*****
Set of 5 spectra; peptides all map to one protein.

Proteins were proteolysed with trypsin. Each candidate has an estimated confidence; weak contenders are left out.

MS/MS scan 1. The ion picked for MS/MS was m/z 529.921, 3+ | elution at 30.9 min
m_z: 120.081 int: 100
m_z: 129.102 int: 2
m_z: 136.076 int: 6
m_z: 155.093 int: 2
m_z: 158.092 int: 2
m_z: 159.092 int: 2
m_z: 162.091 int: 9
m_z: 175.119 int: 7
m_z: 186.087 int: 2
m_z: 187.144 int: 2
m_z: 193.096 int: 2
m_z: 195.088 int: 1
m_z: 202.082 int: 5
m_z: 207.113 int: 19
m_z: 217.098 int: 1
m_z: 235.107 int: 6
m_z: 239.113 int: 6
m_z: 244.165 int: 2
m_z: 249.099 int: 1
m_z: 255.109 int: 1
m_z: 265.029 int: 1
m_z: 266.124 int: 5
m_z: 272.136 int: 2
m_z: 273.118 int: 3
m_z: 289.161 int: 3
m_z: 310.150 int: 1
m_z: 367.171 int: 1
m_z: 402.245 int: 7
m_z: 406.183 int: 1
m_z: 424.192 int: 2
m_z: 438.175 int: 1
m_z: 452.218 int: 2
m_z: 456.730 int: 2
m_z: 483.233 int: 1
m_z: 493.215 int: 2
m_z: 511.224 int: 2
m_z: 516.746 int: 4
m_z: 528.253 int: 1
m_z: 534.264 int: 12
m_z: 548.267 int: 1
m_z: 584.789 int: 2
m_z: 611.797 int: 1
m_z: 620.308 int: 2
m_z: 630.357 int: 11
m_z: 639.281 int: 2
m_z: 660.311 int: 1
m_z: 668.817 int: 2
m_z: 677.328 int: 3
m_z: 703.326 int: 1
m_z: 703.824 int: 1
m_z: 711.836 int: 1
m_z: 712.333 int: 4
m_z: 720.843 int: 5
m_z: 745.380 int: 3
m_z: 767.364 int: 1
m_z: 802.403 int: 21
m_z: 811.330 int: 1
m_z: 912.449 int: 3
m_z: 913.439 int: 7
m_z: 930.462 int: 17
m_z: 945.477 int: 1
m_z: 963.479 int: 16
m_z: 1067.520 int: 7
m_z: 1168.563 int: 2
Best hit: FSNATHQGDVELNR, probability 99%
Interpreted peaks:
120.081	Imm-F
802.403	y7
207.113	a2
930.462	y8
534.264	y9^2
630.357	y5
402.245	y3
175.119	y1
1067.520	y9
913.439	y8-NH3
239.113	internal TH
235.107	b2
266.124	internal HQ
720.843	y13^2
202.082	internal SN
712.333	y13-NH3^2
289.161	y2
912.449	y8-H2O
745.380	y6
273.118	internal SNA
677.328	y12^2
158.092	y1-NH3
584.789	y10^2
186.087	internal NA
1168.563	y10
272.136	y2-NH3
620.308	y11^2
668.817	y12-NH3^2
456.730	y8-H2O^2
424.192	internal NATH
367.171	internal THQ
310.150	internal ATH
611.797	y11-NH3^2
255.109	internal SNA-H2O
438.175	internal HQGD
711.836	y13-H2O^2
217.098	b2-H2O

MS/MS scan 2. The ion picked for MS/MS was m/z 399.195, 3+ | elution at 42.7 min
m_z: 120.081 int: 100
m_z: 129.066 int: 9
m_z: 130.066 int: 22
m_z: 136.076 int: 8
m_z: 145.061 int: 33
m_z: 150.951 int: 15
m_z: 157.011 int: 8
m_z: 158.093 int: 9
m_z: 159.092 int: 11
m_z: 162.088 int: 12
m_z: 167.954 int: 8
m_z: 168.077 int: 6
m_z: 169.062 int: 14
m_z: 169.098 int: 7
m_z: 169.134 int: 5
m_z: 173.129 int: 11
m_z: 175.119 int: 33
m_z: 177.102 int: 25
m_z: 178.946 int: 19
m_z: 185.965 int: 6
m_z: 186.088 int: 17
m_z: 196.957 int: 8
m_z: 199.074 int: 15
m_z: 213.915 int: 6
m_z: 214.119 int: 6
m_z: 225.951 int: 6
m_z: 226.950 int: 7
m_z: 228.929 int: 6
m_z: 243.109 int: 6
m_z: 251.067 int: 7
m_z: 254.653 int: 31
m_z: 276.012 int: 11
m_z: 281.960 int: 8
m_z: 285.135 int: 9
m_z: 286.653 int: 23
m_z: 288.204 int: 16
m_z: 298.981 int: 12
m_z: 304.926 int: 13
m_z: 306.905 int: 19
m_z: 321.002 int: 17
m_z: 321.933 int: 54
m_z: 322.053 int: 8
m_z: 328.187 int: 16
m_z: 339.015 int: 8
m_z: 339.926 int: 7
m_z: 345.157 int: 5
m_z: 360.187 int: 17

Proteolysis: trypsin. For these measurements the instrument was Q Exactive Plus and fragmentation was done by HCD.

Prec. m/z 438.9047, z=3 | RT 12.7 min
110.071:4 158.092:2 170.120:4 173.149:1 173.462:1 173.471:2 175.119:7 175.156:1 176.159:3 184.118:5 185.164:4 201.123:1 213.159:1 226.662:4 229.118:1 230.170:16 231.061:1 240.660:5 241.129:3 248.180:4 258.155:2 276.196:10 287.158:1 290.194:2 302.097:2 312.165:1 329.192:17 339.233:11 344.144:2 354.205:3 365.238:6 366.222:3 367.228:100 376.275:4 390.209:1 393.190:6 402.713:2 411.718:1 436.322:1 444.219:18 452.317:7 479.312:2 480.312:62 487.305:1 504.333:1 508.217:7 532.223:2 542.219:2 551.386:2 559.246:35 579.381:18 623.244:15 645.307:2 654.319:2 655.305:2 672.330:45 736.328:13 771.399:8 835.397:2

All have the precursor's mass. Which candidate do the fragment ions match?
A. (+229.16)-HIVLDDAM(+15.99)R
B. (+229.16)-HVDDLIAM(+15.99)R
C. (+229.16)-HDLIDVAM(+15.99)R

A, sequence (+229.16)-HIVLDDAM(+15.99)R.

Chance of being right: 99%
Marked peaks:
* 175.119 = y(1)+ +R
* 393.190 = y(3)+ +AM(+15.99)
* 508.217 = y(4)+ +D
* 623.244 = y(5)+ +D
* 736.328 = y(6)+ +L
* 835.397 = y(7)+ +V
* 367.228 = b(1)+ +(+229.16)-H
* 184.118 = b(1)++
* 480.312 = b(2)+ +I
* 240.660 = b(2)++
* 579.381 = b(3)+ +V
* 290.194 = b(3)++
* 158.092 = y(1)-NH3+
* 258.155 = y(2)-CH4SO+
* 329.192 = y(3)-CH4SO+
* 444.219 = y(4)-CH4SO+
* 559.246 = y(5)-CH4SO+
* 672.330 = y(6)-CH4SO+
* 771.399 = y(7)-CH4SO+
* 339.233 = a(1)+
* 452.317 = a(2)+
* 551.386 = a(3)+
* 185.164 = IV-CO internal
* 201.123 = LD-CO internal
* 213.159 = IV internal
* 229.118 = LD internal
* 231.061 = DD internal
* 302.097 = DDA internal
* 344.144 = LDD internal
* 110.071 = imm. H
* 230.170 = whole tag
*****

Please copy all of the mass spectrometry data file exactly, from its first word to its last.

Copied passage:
Set of 5 spectra; peptides all map to one protein.

Proteins were proteolysed with trypsin. Each candidate has an estimated confidence; weak contenders are left out.

MS/MS scan 1. The ion picked for MS/MS was m/z 529.921, 3+ | elution at 30.9 min
m_z: 120.081 int: 100
m_z: 129.102 int: 2
m_z: 136.076 int: 6
m_z: 155.093 int: 2
m_z: 158.092 int: 2
m_z: 159.092 int: 2
m_z: 162.091 int: 9
m_z: 175.119 int: 7
m_z: 186.087 int: 2
m_z: 187.144 int: 2
m_z: 193.096 int: 2
m_z: 195.088 int: 1
m_z: 202.082 int: 5
m_z: 207.113 int: 19
m_z: 217.098 int: 1
m_z: 235.107 int: 6
m_z: 239.113 int: 6
m_z: 244.165 int: 2
m_z: 249.099 int: 1
m_z: 255.109 int: 1
m_z: 265.029 int: 1
m_z: 266.124 int: 5
m_z: 272.136 int: 2
m_z: 273.118 int: 3
m_z: 289.161 int: 3
m_z: 310.150 int: 1
m_z: 367.171 int: 1
m_z: 402.245 int: 7
m_z: 406.183 int: 1
m_z: 424.192 int: 2
m_z: 438.175 int: 1
m_z: 452.218 int: 2
m_z: 456.730 int: 2
m_z: 483.233 int: 1
m_z: 493.215 int: 2
m_z: 511.224 int: 2
m_z: 516.746 int: 4
m_z: 528.253 int: 1
m_z: 534.264 int: 12
m_z: 548.267 int: 1
m_z: 584.789 int: 2
m_z: 611.797 int: 1
m_z: 620.308 int: 2
m_z: 630.357 int: 11
m_z: 639.281 int: 2
m_z: 660.311 int: 1
m_z: 668.817 int: 2
m_z: 677.328 int: 3
m_z: 703.326 int: 1
m_z: 703.824 int: 1
m_z: 711.836 int: 1
m_z: 712.333 int: 4
m_z: 720.843 int: 5
m_z: 745.380 int: 3
m_z: 767.364 int: 1
m_z: 802.403 int: 21
m_z: 811.330 int: 1
m_z: 912.449 int: 3
m_z: 913.439 int: 7
m_z: 930.462 int: 17
m_z: 945.477 int: 1
m_z: 963.479 int: 16
m_z: 1067.520 int: 7
m_z: 1168.563 int: 2
Best hit: FSNATHQGDVELNR, probability 99%
Interpreted peaks:
120.081	Imm-F
802.403	y7
207.113	a2
930.462	y8
534.264	y9^2
630.357	y5
402.245	y3
175.119	y1
1067.520	y9
913.439	y8-NH3
239.113	internal TH
235.107	b2
266.124	internal HQ
720.843	y13^2
202.082	internal SN
712.333	y13-NH3^2
289.161	y2
912.449	y8-H2O
745.380	y6
273.118	internal SNA
677.328	y12^2
158.092	y1-NH3
584.789	y10^2
186.087	internal NA
1168.563	y10
272.136	y2-NH3
620.308	y11^2
668.817	y12-NH3^2
456.730	y8-H2O^2
424.192	internal NATH
367.171	internal THQ
310.150	internal ATH
611.797	y11-NH3^2
255.109	internal SNA-H2O
438.175	internal HQGD
711.836	y13-H2O^2
217.098	b2-H2O

MS/MS scan 2. The ion picked for MS/MS was m/z 399.195, 3+ | elution at 42.7 min
m_z: 120.081 int: 100
m_z: 129.066 int: 9
m_z: 130.066 int: 22
m_z: 136.076 int: 8
m_z: 145.061 int: 33
m_z: 150.951 int: 15
m_z: 157.011 int: 8
m_z: 158.093 int: 9
m_z: 159.092 int: 11
m_z: 162.088 int: 12
m_z: 167.954 int: 8
m_z: 168.077 int: 6
m_z: 169.062 int: 14
m_z: 169.098 int: 7
m_z: 169.134 int: 5
m_z: 173.129 int: 11
m_z: 175.119 int: 33
m_z: 177.102 int: 25
m_z: 178.946 int: 19
m_z: 185.965 int: 6
m_z: 186.088 int: 17
m_z: 196.957 int: 8
m_z: 199.074 int: 15
m_z: 213.915 int: 6
m_z: 214.119 int: 6
m_z: 225.951 int: 6
m_z: 226.950 int: 7
m_z: 228.929 int: 6
m_z: 243.109 int: 6
m_z: 251.067 int: 7
m_z: 254.653 int: 31
m_z: 276.012 int: 11
m_z: 281.960 int: 8
m_z: 285.135 int: 9
m_z: 286.653 int: 23
m_z: 288.204 int: 16
m_z: 298.981 int: 12
m_z: 304.926 int: 13
m_z: 306.905 int: 19
m_z: 321.002 int: 17
m_z: 321.933 int: 54
m_z: 322.053 int: 8
m_z: 328.187 int: 16
m_z: 339.015 int: 8
m_z: 339.926 int: 7
m_z: 345.157 int: 5
m_z: 360.187 int: 17

Proteolysis: trypsin. For these measurements the instrument was Q Exactive Plus and fragmentation was done by HCD.

Prec. m/z 438.9047, z=3 | RT 12.7 min
110.071:4 158.092:2 170.120:4 173.149:1 173.462:1 173.471:2 175.119:7 175.156:1 176.159:3 184.118:5 185.164:4 201.123:1 213.159:1 226.662:4 229.118:1 230.170:16 231.061:1 240.660:5 241.129:3 248.180:4 258.155:2 276.196:10 287.158:1 290.194:2 302.097:2 312.165:1 329.192:17 339.233:11 344.144:2 354.205:3 365.238:6 366.222:3 367.228:100 376.275:4 390.209:1 393.190:6 402.713:2 411.718:1 436.322:1 444.219:18 452.317:7 479.312:2 480.312:62 487.305:1 504.333:1 508.217:7 532.223:2 542.219:2 551.386:2 559.246:35 579.381:18 623.244:15 645.307:2 654.319:2 655.305:2 672.330:45 736.328:13 771.399:8 835.397:2

All have the precursor's mass. Which candidate do the fragment ions match?
A. (+229.16)-HIVLDDAM(+15.99)R
B. (+229.16)-HVDDLIAM(+15.99)R
C. (+229.16)-HDLIDVAM(+15.99)R

A, sequence (+229.16)-HIVLDDAM(+15.99)R.

Chance of being right: 99%
Marked peaks:
* 175.119 = y(1)+ +R
* 393.190 = y(3)+ +AM(+15.99)
* 508.217 = y(4)+ +D
* 623.244 = y(5)+ +D
* 736.328 = y(6)+ +L
* 835.397 = y(7)+ +V
* 367.228 = b(1)+ +(+229.16)-H
* 184.118 = b(1)++
* 480.312 = b(2)+ +I
* 240.660 = b(2)++
* 579.381 = b(3)+ +V
* 290.194 = b(3)++
* 158.092 = y(1)-NH3+
* 258.155 = y(2)-CH4SO+
* 329.192 = y(3)-CH4SO+
* 444.219 = y(4)-CH4SO+
* 559.246 = y(5)-CH4SO+
* 672.330 = y(6)-CH4SO+
* 771.399 = y(7)-CH4SO+
* 339.233 = a(1)+
* 452.317 = a(2)+
* 551.386 = a(3)+
* 185.164 = IV-CO internal
* 201.123 = LD-CO internal
* 213.159 = IV internal
* 229.118 = LD internal
* 231.061 = DD internal
* 302.097 = DDA internal
* 344.144 = LDD internal
* 110.071 = imm. H
* 230.170 = whole tag